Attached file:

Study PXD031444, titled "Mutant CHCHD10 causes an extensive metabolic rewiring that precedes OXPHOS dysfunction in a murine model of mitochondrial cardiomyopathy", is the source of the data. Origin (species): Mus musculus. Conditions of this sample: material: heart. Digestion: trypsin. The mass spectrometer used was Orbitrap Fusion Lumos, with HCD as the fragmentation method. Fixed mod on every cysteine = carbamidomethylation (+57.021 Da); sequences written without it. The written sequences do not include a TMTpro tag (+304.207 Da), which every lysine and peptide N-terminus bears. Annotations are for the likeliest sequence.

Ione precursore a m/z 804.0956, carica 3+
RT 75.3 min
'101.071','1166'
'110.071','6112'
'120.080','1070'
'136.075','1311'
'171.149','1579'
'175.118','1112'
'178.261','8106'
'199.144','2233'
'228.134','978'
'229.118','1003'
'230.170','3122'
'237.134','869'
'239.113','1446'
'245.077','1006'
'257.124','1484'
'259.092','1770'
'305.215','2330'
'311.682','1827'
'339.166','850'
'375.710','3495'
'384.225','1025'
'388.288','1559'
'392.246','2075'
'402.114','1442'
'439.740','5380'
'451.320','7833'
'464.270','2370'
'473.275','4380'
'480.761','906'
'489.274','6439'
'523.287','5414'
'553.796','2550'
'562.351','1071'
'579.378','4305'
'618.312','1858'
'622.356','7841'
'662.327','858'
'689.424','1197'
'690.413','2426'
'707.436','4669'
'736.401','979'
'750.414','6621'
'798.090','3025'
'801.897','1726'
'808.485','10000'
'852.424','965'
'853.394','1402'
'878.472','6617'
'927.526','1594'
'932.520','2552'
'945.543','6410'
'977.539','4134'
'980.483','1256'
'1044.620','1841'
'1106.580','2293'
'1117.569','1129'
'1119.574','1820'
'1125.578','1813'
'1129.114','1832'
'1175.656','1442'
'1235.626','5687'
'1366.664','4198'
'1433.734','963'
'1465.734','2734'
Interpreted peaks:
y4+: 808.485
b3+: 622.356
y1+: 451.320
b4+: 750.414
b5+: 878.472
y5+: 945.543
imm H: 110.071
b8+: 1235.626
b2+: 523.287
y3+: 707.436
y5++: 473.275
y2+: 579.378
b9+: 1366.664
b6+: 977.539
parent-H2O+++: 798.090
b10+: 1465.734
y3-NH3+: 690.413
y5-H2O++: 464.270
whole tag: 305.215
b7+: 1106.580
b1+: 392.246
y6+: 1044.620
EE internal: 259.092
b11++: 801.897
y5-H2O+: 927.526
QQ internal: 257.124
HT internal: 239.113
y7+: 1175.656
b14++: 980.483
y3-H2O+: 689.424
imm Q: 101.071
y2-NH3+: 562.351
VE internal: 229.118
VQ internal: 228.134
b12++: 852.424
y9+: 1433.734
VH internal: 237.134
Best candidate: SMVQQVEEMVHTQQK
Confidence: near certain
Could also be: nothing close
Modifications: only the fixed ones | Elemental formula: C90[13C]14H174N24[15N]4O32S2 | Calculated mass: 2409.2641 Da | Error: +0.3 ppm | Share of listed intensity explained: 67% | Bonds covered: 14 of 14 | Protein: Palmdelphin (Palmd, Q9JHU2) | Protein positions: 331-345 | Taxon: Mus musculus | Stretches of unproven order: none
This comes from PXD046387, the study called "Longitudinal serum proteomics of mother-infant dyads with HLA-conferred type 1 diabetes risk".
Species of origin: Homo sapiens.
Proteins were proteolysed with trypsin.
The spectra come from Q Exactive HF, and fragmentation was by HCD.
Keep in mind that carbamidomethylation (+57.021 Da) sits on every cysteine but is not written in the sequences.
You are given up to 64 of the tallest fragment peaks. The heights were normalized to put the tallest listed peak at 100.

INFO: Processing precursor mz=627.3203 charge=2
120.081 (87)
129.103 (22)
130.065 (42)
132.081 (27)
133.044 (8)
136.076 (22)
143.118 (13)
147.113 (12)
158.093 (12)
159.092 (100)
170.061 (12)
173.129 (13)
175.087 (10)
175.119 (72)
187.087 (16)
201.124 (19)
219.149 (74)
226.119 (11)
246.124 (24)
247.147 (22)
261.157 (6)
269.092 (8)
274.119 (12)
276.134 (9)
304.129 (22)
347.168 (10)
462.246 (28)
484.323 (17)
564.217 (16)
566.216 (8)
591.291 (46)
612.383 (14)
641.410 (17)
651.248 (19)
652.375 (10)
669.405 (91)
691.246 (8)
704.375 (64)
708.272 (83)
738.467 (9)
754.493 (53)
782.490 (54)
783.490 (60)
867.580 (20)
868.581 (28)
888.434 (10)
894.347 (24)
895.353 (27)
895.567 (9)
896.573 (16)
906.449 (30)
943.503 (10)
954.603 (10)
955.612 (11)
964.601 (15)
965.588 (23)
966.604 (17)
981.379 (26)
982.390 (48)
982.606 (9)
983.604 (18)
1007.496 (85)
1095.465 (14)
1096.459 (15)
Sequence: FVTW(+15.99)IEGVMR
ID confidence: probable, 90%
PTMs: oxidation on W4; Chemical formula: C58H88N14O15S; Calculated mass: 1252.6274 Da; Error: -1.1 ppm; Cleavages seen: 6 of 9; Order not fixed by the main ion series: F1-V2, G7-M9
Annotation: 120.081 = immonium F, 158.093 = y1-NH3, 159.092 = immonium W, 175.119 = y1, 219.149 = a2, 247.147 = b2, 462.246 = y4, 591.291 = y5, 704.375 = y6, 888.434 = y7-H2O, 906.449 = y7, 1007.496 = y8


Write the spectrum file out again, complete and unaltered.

Study PXD031444, titled "Mutant CHCHD10 causes an extensive metabolic rewiring that precedes OXPHOS dysfunction in a murine model of mitochondrial cardiomyopathy", is the source of the data. Origin (species): Mus musculus. Conditions of this sample: material: heart. Digestion: trypsin. The mass spectrometer used was Orbitrap Fusion Lumos, with HCD as the fragmentation method. Fixed mod on every cysteine = carbamidomethylation (+57.021 Da); sequences written without it. The written sequences do not include a TMTpro tag (+304.207 Da), which every lysine and peptide N-terminus bears. Annotations are for the likeliest sequence.

Ione precursore a m/z 804.0956, carica 3+
RT 75.3 min
'101.071','1166'
'110.071','6112'
'120.080','1070'
'136.075','1311'
'171.149','1579'
'175.118','1112'
'178.261','8106'
'199.144','2233'
'228.134','978'
'229.118','1003'
'230.170','3122'
'237.134','869'
'239.113','1446'
'245.077','1006'
'257.124','1484'
'259.092','1770'
'305.215','2330'
'311.682','1827'
'339.166','850'
'375.710','3495'
'384.225','1025'
'388.288','1559'
'392.246','2075'
'402.114','1442'
'439.740','5380'
'451.320','7833'
'464.270','2370'
'473.275','4380'
'480.761','906'
'489.274','6439'
'523.287','5414'
'553.796','2550'
'562.351','1071'
'579.378','4305'
'618.312','1858'
'622.356','7841'
'662.327','858'
'689.424','1197'
'690.413','2426'
'707.436','4669'
'736.401','979'
'750.414','6621'
'798.090','3025'
'801.897','1726'
'808.485','10000'
'852.424','965'
'853.394','1402'
'878.472','6617'
'927.526','1594'
'932.520','2552'
'945.543','6410'
'977.539','4134'
'980.483','1256'
'1044.620','1841'
'1106.580','2293'
'1117.569','1129'
'1119.574','1820'
'1125.578','1813'
'1129.114','1832'
'1175.656','1442'
'1235.626','5687'
'1366.664','4198'
'1433.734','963'
'1465.734','2734'
Interpreted peaks:
y4+: 808.485
b3+: 622.356
y1+: 451.320
b4+: 750.414
b5+: 878.472
y5+: 945.543
imm H: 110.071
b8+: 1235.626
b2+: 523.287
y3+: 707.436
y5++: 473.275
y2+: 579.378
b9+: 1366.664
b6+: 977.539
parent-H2O+++: 798.090
b10+: 1465.734
y3-NH3+: 690.413
y5-H2O++: 464.270
whole tag: 305.215
b7+: 1106.580
b1+: 392.246
y6+: 1044.620
EE internal: 259.092
b11++: 801.897
y5-H2O+: 927.526
QQ internal: 257.124
HT internal: 239.113
y7+: 1175.656
b14++: 980.483
y3-H2O+: 689.424
imm Q: 101.071
y2-NH3+: 562.351
VE internal: 229.118
VQ internal: 228.134
b12++: 852.424
y9+: 1433.734
VH internal: 237.134
Best candidate: SMVQQVEEMVHTQQK
Confidence: near certain
Could also be: nothing close
Modifications: only the fixed ones | Elemental formula: C90[13C]14H174N24[15N]4O32S2 | Calculated mass: 2409.2641 Da | Error: +0.3 ppm | Share of listed intensity explained: 67% | Bonds covered: 14 of 14 | Protein: Palmdelphin (Palmd, Q9JHU2) | Protein positions: 331-345 | Taxon: Mus musculus | Stretches of unproven order: none
This comes from PXD046387, the study called "Longitudinal serum proteomics of mother-infant dyads with HLA-conferred type 1 diabetes risk".
Species of origin: Homo sapiens.
Proteins were proteolysed with trypsin.
The spectra come from Q Exactive HF, and fragmentation was by HCD.
Keep in mind that carbamidomethylation (+57.021 Da) sits on every cysteine but is not written in the sequences.
You are given up to 64 of the tallest fragment peaks. The heights were normalized to put the tallest listed peak at 100.

INFO: Processing precursor mz=627.3203 charge=2
120.081 (87)
129.103 (22)
130.065 (42)
132.081 (27)
133.044 (8)
136.076 (22)
143.118 (13)
147.113 (12)
158.093 (12)
159.092 (100)
170.061 (12)
173.129 (13)
175.087 (10)
175.119 (72)
187.087 (16)
201.124 (19)
219.149 (74)
226.119 (11)
246.124 (24)
247.147 (22)
261.157 (6)
269.092 (8)
274.119 (12)
276.134 (9)
304.129 (22)
347.168 (10)
462.246 (28)
484.323 (17)
564.217 (16)
566.216 (8)
591.291 (46)
612.383 (14)
641.410 (17)
651.248 (19)
652.375 (10)
669.405 (91)
691.246 (8)
704.375 (64)
708.272 (83)
738.467 (9)
754.493 (53)
782.490 (54)
783.490 (60)
867.580 (20)
868.581 (28)
888.434 (10)
894.347 (24)
895.353 (27)
895.567 (9)
896.573 (16)
906.449 (30)
943.503 (10)
954.603 (10)
955.612 (11)
964.601 (15)
965.588 (23)
966.604 (17)
981.379 (26)
982.390 (48)
982.606 (9)
983.604 (18)
1007.496 (85)
1095.465 (14)
1096.459 (15)
Sequence: FVTW(+15.99)IEGVMR
ID confidence: probable, 90%
PTMs: oxidation on W4; Chemical formula: C58H88N14O15S; Calculated mass: 1252.6274 Da; Error: -1.1 ppm; Cleavages seen: 6 of 9; Order not fixed by the main ion series: F1-V2, G7-M9
Annotation: 120.081 = immonium F, 158.093 = y1-NH3, 159.092 = immonium W, 175.119 = y1, 219.149 = a2, 247.147 = b2, 462.246 = y4, 591.291 = y5, 704.375 = y6, 888.434 = y7-H2O, 906.449 = y7, 1007.496 = y8